Elevation Certificates

"Water, water everywhere, Nor any drop to drink." With apologies to Coleridge, water is a necessary element to civilization, but at the same time has been the source of calamity as well. One doesn't have to look to New Orleans to recall flood-related disasters; Baltimore has also had more than its share. The Jones Falls flooded so often that the City fathers finally deemed it expedient to pave over the stream and "the Fallsway" was born. More recently, Hurricane Isabel turned Fells Point streets into canoe-ways and widened Baltimore's Inner Harbor by half a block in a couple of directions.

Fells Point meets Isabel

In response to natural disasters such as these, the Federal Emergency Management Agency has promulgated regulations for the issuance of flood insurance and for construction and habitation in what it calls "flood hazard areas." One of the components of the flood management program is the Elevation Certificate. This is a form filled in and certified by surveyors (usually*), and documents conditions relating to the building under consideration. That data concerns the precise location of the structure, any openings at grade or below grade, the general nature of the basement (whether it is a walk-out, etc.), and elevations above sea level of places both within and immediately adjacent to the building. Most of the information requires an on-site survey with access to the lower areas of the building required.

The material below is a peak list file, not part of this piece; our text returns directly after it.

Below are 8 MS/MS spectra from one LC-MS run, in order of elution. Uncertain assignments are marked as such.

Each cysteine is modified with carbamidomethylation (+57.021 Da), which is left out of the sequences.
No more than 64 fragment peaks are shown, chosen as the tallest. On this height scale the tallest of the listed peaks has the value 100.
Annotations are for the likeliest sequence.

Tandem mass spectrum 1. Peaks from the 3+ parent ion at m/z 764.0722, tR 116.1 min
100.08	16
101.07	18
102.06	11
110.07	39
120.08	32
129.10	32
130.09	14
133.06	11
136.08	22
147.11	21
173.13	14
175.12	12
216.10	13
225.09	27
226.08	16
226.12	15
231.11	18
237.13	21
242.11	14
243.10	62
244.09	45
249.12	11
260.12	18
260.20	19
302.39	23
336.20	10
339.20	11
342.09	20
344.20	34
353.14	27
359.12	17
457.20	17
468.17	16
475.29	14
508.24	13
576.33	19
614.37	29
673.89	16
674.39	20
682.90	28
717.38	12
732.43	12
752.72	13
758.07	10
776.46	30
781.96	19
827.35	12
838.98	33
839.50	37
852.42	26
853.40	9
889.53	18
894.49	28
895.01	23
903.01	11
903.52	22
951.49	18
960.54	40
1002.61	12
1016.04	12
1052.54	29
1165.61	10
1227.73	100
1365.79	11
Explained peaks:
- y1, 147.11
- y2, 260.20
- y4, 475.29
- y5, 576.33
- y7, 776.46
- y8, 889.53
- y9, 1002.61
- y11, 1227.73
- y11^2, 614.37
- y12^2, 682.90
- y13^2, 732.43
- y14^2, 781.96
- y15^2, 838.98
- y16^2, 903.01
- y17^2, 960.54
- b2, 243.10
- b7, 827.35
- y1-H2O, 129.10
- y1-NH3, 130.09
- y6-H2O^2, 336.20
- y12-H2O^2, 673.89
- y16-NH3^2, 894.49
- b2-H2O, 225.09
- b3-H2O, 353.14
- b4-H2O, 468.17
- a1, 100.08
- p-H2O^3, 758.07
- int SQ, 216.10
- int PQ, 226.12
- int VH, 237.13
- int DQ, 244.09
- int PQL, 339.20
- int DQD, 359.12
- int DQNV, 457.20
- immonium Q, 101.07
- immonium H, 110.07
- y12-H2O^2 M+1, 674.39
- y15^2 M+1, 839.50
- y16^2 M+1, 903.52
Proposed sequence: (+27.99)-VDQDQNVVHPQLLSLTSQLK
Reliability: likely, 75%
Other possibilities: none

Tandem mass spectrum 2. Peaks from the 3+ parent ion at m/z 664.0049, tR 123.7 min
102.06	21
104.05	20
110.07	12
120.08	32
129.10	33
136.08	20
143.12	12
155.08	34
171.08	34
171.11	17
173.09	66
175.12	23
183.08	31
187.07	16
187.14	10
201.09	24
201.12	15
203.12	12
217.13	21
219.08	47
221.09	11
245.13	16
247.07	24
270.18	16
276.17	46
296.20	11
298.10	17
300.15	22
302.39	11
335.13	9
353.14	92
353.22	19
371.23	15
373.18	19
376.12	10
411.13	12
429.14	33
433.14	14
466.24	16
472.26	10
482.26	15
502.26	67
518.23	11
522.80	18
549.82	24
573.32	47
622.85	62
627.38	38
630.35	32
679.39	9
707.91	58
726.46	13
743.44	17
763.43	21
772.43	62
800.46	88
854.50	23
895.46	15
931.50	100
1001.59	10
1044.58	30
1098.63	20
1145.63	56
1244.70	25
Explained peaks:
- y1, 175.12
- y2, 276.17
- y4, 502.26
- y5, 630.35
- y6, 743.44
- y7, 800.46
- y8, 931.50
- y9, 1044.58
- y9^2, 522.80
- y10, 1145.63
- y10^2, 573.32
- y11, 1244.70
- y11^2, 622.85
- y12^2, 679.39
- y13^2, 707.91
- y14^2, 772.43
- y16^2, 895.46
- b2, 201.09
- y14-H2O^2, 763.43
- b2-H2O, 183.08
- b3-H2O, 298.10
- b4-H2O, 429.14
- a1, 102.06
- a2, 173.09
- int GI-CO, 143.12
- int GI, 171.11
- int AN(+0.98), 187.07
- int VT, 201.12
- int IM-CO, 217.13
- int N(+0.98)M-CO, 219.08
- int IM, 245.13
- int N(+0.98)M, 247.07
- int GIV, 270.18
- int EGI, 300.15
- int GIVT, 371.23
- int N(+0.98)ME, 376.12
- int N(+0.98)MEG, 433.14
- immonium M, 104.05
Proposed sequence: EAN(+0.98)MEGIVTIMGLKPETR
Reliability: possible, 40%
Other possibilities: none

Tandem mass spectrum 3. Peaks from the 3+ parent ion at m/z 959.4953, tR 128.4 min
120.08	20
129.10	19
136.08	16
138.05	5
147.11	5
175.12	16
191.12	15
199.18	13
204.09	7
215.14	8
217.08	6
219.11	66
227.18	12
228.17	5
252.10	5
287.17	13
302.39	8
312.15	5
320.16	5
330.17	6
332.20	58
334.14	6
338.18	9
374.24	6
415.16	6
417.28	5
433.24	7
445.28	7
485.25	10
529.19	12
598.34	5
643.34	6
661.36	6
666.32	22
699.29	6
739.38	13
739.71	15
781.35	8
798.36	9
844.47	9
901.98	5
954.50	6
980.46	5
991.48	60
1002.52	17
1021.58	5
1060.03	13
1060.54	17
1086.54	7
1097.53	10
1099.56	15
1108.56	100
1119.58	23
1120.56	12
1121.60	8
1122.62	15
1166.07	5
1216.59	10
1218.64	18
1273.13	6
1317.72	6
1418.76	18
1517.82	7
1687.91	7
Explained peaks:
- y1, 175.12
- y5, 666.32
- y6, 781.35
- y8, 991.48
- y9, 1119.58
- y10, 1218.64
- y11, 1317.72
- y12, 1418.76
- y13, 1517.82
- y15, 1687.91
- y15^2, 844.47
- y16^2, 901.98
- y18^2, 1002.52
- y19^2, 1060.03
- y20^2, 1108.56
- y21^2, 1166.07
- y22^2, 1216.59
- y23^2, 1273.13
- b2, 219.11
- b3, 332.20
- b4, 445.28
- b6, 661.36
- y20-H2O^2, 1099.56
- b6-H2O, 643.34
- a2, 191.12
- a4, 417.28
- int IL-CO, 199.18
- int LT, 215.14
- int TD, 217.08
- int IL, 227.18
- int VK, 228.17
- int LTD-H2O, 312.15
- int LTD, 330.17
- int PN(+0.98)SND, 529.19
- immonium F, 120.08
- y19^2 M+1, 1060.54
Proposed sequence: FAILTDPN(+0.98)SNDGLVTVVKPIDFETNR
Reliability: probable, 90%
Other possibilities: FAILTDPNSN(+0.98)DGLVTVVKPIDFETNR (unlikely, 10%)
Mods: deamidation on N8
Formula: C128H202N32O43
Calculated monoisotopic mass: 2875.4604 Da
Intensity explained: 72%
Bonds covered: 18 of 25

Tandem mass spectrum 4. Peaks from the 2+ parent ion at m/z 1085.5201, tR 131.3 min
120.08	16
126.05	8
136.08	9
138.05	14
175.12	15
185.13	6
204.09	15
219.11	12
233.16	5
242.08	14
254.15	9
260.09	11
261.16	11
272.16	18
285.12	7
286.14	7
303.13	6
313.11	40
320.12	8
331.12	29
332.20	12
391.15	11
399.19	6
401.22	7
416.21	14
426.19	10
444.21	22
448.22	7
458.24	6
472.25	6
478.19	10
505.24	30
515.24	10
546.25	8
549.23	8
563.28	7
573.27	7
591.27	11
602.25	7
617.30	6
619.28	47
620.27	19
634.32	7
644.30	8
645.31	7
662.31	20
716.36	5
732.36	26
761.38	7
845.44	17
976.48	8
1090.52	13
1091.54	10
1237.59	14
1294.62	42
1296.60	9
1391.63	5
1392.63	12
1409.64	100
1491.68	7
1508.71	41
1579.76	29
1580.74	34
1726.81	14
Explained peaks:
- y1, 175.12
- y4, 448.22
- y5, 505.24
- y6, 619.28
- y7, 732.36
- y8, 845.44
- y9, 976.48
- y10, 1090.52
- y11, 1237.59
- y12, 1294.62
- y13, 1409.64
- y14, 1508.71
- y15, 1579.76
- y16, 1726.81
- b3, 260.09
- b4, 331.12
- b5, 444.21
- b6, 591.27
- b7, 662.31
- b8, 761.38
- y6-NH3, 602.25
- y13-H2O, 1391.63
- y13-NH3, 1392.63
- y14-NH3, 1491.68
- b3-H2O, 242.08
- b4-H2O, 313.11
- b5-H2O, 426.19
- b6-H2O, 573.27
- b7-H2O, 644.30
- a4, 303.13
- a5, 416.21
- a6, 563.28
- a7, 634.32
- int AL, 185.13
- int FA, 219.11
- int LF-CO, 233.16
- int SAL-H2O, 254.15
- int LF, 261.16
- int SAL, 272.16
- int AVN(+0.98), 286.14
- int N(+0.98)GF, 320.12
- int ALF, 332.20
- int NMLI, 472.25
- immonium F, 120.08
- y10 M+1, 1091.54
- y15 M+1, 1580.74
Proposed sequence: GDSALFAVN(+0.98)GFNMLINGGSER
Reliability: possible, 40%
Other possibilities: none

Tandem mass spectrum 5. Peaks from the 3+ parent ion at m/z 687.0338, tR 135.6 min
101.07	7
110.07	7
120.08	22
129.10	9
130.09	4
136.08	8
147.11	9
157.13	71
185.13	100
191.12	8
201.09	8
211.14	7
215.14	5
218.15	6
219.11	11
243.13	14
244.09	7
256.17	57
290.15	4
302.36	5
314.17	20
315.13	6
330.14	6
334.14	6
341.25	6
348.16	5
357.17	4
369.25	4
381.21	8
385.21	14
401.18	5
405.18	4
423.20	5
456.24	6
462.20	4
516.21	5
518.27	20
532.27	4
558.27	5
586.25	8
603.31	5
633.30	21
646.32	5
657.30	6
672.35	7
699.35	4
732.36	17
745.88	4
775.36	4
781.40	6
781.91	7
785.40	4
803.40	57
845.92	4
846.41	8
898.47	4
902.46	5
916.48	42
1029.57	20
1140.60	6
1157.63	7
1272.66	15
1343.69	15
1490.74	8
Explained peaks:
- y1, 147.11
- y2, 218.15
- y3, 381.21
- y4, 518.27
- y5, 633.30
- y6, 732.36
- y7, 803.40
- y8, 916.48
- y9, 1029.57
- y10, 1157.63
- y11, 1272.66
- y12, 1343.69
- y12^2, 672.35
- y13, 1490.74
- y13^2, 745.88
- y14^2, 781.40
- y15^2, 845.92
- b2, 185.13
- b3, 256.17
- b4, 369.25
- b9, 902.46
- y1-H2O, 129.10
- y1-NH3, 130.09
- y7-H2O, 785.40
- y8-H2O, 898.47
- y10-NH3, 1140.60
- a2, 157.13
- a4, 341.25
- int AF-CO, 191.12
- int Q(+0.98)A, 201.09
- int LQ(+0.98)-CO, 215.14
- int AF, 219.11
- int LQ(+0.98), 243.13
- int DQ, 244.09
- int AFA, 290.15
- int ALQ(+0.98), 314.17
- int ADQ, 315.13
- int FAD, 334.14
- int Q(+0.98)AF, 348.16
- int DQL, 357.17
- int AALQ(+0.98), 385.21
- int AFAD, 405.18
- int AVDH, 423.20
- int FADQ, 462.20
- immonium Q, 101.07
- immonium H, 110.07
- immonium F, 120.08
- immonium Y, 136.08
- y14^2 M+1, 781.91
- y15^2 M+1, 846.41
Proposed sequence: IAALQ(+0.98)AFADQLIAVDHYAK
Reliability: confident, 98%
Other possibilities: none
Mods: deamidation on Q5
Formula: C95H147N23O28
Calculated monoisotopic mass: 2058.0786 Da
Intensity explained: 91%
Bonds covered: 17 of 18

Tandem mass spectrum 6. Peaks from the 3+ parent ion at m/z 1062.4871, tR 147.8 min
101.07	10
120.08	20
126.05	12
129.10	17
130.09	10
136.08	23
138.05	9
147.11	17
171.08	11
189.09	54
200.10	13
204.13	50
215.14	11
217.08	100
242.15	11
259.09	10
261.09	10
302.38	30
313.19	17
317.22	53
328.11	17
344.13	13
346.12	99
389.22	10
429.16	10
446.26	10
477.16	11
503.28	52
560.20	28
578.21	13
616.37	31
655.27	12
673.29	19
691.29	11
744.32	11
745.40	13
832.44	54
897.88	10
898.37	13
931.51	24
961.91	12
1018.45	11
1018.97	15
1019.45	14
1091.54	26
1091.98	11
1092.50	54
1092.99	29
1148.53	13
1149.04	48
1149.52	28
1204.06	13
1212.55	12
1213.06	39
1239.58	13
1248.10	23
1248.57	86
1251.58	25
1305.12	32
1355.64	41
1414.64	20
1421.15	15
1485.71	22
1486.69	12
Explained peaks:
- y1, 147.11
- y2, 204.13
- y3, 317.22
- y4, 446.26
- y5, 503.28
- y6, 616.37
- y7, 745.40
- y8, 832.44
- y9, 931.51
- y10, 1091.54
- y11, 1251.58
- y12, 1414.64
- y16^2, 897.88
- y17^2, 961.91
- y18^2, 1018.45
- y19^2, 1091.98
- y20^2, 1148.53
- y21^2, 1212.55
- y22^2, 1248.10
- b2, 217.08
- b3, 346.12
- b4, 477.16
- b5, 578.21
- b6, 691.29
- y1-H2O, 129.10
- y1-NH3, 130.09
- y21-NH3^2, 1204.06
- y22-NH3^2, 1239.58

FEMA has also issued "Flood Insurance Rate Maps" (FIRMs) for the Baltimore area that delineate which areas it deems at flood risk. Information thereon is used in the Elevation Certificate to complete the loop: where the property is; whether it is in a flood hazard zone; the nature of the construction; and the various heights above sea level pertinent to the building.

Armed with that data, building code officials can determine whether the construction comports with the federal requirements, and insurance agents can compute a flood insurance premium.

One thing to keep in mind: FEMA issues new maps with modified flood hazard areas periodically. If your property was once within a flood zone (and are paying flood insurance premiums as a result), it might be worthwhile to see whether it remains in such a zone. See the most current zones here.

Need an Elevation Certificate? Contact us.

*Architects and engineers can certify the form when it pertains to proposed construction, but a new certificate, certified by a surveyor, will be required when construction is complete. (In Maryland, neither architects nor engineers are licensed to certify elevations.)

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